The rate law that governs E1cB mechanisms is relatively simple to determine. Consider the following reaction scheme.

Assuming that there is a steady-state carbanion concentration in the mechanism, the rate law for an E1cB mechanism.

From this equation, it is clear the second order kinetics will be exhibited.[6] E1cB mechanisms kinetics can vary slightly based on the rate of each step. As a result, the E1cB mechanism can be broken down into three categories:[7]

  1. E1cBanion is when the carbanion is stable and/or a strong base is used in excess of the substrate, making deprotonation irreversible, followed by rate-determining loss of the leaving group (k1[base] ≫ k2).
  2. E1cBrev is when the first step is reversible but the formation of product is slower than reforming the starting material, this again results from a slow second step (k−1[conjugate acid] ≫ k2).
  3. E1cBirr is when the first step is slow, but once the anion is formed the product quickly follows (k2 ≫ k−1[conjugate acid]). This leads to an irreversible first step but unlike E1cBanion, deprotonation is rate determining.

Kinetic isotope effect


Deuterium exchange and a deuterium kinetic isotope effect can help distinguish among E1cBrev, E1cBanion, and E1cBirr. If the solvent is protic and contains deuterium in place of hydrogen (e.g., CH3OD), then the exchange of protons into the starting material can be monitored. If the recovered starting material contains deuterium, then the reaction is most likely undergoing an E1cBrev type mechanism. Recall, in this mechanism protonation of the carbanion (either by the conjugate acid or by solvent) is faster than loss of the leaving group. This means after the carbanion is formed, it will quickly remove a proton from the solvent to form the starting material.
If the reactant contains deuterium at the β position, a primary kinetic isotope effect indicates that deprotonation is rate determining. Of the three E1cB mechanisms, this result is only consistent with the E1cBirr mechanism, since the isotope is already removed in E1cBanion and leaving group departure is rate determining in E1cBrev.

Fluorine-19 and carbon-11

Another way that the kinetic isotope effect can help distinguish E1cB mechanisms involves the use of 19F. Fluorine is a relatively poor leaving group, and it is often employed in E1cB mechanisms. Fluorine kinetic isotope effects are also applied in the labeling of Radiopharmaceuticals and other compounds in medical research. This experiment is very useful in determining whether or not the loss of the leaving group is the rate-determining step in the mechanism and can help distinguish between E1cBirr and E2 mechanisms. 11C can also be used to probe the nature of the transition state structure. The use of 11C can be used to study the formation of the carbanion as well as study its lifetime which can not only show that the reaction is a two-step E1cB mechanism (as opposed to the concerted E2 mechanism), but it can also address the lifetime and stability of the transition state structure which can further distinguish between the three different types of E1cB mechanisms.[8]

Aldol reactions

The most well known reaction that undergoes E1cB elimination is the aldol condensation reaction under basic conditions. This involves the deprotonation of a compound containing a carbonyl group that results in the formation of an enolate. The enolate is the very stable conjugate base of the starting material, and is one of the intermediates in the reaction. This enolate then acts as a nucleophile and can attack an electrophilic aldehyde. The Aldol product is then deprotonated forming another enolate followed by the elimination of water in an E1cB dehydration reaction. Aldol reactions are a key reaction in organic chemistry because they provide a means of forming carbon-carbon bonds, allowing for the synthesis of more complex molecules.[9]

Photo-induced E1cB

A photochemical version of E1cB has been reported by Lukeman et al.[10] In this report, a photochemically induced decarboxylation reaction generates a carbanion intermediate, which subsequently eliminates the leaving group. The reaction is unique from other forms of E1cB since it does not require a base to generate the carbanion. The carbanion formation step is irreversible, and should thus be classified as E1cBirr.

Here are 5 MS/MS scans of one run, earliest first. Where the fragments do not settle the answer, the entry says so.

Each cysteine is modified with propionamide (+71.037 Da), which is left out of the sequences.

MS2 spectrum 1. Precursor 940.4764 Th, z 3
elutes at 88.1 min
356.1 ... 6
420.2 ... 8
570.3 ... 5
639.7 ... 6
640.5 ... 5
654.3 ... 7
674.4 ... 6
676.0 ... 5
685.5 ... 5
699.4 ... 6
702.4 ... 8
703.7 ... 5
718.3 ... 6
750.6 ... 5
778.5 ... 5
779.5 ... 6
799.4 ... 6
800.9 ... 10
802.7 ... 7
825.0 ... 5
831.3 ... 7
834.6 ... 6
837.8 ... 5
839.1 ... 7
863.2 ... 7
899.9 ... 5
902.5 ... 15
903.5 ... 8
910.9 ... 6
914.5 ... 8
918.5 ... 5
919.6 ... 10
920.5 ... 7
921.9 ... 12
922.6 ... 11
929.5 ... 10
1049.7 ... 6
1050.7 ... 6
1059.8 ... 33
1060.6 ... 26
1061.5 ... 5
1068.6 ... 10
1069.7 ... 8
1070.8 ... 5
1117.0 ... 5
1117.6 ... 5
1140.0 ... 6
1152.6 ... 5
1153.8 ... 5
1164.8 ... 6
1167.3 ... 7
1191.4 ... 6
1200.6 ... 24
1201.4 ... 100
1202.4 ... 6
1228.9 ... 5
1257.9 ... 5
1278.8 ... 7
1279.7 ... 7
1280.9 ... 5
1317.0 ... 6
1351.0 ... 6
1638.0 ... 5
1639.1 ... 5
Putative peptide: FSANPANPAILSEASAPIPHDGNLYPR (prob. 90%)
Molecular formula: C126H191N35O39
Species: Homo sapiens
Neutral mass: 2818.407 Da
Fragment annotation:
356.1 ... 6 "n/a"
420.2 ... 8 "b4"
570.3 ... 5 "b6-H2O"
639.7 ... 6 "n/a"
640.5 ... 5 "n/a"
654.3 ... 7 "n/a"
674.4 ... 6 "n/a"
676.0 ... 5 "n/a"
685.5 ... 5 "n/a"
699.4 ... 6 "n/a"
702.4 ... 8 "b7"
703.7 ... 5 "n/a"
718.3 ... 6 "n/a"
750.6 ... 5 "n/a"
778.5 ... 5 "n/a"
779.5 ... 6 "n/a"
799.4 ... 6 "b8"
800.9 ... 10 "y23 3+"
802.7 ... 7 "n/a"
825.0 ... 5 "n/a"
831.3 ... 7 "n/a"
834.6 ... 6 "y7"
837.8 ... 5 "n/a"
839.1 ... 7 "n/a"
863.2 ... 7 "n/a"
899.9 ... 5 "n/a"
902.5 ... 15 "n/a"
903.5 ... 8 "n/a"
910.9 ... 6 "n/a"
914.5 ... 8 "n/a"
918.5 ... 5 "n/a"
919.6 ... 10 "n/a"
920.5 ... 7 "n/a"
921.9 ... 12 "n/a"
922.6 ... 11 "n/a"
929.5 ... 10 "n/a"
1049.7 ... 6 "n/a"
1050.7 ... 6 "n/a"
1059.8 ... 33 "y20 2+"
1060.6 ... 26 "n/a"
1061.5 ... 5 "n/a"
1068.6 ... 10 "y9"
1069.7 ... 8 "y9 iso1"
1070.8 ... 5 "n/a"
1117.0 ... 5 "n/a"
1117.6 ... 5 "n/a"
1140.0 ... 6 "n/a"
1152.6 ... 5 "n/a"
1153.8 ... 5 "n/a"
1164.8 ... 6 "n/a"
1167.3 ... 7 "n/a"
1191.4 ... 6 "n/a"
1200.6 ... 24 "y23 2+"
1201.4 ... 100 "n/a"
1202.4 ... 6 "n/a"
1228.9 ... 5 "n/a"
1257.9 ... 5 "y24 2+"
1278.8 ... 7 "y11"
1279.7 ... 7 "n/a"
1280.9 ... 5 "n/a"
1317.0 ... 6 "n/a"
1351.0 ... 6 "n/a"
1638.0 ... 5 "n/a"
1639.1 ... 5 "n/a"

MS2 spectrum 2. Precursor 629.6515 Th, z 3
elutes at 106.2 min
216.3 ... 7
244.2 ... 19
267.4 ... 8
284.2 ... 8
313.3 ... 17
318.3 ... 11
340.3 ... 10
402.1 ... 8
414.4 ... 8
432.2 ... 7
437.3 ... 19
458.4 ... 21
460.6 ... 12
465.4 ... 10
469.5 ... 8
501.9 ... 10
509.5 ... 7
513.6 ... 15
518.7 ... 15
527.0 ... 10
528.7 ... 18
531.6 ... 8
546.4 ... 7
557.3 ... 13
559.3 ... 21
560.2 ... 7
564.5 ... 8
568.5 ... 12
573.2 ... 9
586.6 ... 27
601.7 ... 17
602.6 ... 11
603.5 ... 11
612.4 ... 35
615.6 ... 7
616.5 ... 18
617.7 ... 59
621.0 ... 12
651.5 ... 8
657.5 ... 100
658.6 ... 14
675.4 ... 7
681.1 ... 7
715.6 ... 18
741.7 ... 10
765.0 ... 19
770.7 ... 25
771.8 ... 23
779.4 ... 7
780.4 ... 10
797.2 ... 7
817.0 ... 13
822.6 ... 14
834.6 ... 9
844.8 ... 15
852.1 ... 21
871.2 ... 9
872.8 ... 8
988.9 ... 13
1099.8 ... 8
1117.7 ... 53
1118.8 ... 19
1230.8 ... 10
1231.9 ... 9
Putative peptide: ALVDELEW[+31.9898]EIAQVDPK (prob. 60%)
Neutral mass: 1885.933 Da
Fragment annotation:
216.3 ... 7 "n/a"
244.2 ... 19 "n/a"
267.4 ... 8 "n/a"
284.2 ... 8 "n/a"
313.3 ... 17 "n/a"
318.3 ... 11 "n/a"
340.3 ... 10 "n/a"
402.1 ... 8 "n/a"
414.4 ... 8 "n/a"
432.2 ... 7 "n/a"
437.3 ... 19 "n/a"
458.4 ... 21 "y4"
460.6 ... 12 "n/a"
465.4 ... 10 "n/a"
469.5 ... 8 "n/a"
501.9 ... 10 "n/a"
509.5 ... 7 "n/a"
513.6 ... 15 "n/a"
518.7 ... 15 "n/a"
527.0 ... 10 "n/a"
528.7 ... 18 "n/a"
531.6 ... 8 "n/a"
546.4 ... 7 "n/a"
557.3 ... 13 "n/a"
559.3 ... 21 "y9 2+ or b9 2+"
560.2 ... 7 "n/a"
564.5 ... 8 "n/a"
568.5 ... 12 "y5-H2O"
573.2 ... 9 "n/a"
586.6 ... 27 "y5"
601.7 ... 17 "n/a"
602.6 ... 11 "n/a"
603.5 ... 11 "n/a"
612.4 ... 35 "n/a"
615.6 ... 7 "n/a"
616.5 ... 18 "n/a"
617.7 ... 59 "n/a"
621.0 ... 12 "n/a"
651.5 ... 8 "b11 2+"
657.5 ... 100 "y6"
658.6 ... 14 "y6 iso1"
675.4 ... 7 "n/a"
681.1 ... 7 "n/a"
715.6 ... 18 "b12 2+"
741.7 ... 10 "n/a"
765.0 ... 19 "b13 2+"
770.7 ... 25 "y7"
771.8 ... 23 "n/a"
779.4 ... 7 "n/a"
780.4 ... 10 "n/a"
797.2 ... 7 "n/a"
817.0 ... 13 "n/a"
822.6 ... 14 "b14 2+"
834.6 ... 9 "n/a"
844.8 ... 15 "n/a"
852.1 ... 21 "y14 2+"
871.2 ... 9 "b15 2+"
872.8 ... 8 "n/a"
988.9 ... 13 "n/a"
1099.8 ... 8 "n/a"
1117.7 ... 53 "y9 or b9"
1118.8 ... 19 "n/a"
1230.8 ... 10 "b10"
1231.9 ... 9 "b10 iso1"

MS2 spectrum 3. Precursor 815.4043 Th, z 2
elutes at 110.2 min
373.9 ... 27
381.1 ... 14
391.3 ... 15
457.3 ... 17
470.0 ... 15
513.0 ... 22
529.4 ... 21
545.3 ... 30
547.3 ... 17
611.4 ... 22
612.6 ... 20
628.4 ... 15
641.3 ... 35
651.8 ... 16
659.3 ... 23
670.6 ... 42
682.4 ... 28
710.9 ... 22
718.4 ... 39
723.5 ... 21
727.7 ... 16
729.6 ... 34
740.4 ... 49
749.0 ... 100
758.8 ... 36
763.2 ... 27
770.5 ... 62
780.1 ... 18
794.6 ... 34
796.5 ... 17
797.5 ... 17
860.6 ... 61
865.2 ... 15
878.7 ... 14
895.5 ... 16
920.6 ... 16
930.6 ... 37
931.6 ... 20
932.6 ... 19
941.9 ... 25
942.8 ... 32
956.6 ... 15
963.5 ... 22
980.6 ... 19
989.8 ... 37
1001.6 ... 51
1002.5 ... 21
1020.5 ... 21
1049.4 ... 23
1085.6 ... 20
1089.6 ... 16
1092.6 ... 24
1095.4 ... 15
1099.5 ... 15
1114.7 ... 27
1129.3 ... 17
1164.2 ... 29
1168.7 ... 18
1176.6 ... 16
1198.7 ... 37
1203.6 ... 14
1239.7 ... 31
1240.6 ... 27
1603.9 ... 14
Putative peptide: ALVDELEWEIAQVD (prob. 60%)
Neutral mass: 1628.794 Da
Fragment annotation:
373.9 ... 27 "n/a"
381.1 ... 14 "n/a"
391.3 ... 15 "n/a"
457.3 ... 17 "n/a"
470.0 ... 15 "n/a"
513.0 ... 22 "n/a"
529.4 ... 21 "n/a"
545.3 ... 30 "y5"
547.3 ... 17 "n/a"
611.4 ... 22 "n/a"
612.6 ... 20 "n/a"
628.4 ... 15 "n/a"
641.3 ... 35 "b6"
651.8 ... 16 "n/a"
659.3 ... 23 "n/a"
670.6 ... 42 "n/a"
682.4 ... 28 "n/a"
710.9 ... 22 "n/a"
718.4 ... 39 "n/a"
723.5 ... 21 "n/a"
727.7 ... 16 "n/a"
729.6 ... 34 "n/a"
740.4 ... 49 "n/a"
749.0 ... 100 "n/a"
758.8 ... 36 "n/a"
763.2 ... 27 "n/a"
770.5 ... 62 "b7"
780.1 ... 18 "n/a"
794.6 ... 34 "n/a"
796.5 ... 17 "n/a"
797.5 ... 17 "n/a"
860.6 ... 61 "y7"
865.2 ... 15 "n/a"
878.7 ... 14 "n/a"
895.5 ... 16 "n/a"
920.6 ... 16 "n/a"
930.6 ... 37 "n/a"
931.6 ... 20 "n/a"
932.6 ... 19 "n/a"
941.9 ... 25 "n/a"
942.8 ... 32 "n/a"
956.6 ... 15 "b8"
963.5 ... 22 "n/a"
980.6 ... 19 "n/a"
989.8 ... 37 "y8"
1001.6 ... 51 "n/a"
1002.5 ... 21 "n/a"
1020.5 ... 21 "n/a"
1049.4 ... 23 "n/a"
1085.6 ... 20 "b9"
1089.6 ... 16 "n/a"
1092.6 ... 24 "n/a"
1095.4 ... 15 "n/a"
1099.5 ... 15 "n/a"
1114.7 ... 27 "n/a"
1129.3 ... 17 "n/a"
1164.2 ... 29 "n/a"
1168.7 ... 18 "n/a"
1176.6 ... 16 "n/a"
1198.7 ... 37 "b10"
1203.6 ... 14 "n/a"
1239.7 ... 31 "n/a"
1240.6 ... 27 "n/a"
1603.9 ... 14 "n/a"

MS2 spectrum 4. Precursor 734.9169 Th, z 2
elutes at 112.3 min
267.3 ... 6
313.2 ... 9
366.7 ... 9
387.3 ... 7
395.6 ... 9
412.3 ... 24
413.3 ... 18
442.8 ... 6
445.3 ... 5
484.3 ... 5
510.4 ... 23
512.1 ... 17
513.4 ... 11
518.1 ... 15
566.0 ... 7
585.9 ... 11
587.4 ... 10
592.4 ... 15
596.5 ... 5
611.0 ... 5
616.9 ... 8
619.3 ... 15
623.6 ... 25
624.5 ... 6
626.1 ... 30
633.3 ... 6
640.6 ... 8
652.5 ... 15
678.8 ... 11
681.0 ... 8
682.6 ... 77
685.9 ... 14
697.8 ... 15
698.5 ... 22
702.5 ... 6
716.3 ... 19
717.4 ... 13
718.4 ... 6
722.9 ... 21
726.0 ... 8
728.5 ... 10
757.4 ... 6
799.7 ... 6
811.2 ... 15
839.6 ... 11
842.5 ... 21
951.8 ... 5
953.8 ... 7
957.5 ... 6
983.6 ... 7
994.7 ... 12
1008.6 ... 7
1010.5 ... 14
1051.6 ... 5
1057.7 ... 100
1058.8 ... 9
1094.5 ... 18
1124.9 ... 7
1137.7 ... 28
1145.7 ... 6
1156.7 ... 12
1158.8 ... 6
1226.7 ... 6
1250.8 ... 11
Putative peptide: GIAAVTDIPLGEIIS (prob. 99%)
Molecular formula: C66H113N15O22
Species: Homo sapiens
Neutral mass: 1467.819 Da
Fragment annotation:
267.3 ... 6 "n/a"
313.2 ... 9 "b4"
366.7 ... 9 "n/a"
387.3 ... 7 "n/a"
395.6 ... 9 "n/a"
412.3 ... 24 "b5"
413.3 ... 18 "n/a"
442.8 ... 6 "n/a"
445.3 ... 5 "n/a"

In biology

The E1cB-elimination reaction is an important reaction in biology. For example, the penultimate step of glycolysis involves an E1cB mechanism. This step involves the conversion of 2-phosphoglycerate to phosphoenolpyruvate, facilitated by the enzyme enolase.

See also


  1. Grossman, R.B. (2008). The Art of Writing Reasonable Organic Mechanisms. New York: Springer. pp. 53–56. ISBN 978-0-387-95468-4.
  2. Smith, Michael (2007). March's advanced organic chemistry reactions, mechanisms, and structure (6th ed.). Hoboken, N.J.: Wiley-Interscience. pp. 1488–1493. ISBN 978-1-61583-842-4.
  3. Ouertani, Randa; El Atrache, Latifa Latrous; Hamida, Nejib Ben (2013). "Alkaline hydrolysis of ethiofencarb: Kinetic study and mechanism degradation". International Journal of Chemical Kinetics. 45 (2): 118–124. doi:10.1002/kin.20748. ISSN 0538-8066.
  4. Hine, Jack; Burske, Norbert W.; Hine, Mildred; Langford, Paul B. (1957). "The Relative Rates of Formation of Carbanions by Haloforms1". Journal of the American Chemical Society. 79 (6): 1406–1412. doi:10.1021/ja01563a037. ISSN 0002-7863.
  5. Baciocchi, Enrico; Ruzziconi, Renzo; Sebastiani, Giovanni Vittorio (1 August 1982). "Concerted and stepwise mechanisms in the eliminations from 1,2-dihaloacenaphthenes promoted by potassium tert-butoxide and potassium ethoxide in the corresponding alcohols". The Journal of Organic Chemistry. 47 (17): 3237–3241. doi:10.1021/jo00138a007.
  6. McLennan, D. J. (1967). "The carbanion mechanism of olefin-forming elimination". Quarterly Reviews, Chemical Society. 21 (4): 490. doi:10.1039/qr9672100490. ISSN 0009-2681.
  7. Smith, Michael (2007). March's advanced organic chemistry reactions, mechanisms, and structure (6th ed.). Hoboken, N.J.: Wiley-Interscience. pp. 1488–1493. ISBN 978-1-61583-842-4.
  8. Matsson, Olle; MacMillar, Susanna (September 2007). "Isotope effects for fluorine-18 and carbon-11 in the study of reaction mechanisms". Journal of Labelled Compounds and Radiopharmaceuticals. 50: 982–988. doi:10.1002/jlcr.1443.
  9. Wade, L.G. (2005). Organic Chemistry. New Jersey: Prentice Hall. pp. 1056–1066. ISBN 0-13-236731-9.
  10. Lukeman, Matthew; Scaiano, Juan C. (2005). "Carbanion-Mediated Photocages: Rapid and Efficient Photorelease with Aqueous Compatibility". Journal of the American Chemical Society. 127 (21): 7698–7699. doi:10.1021/ja0517062. ISSN 0002-7863. PMID 15913358.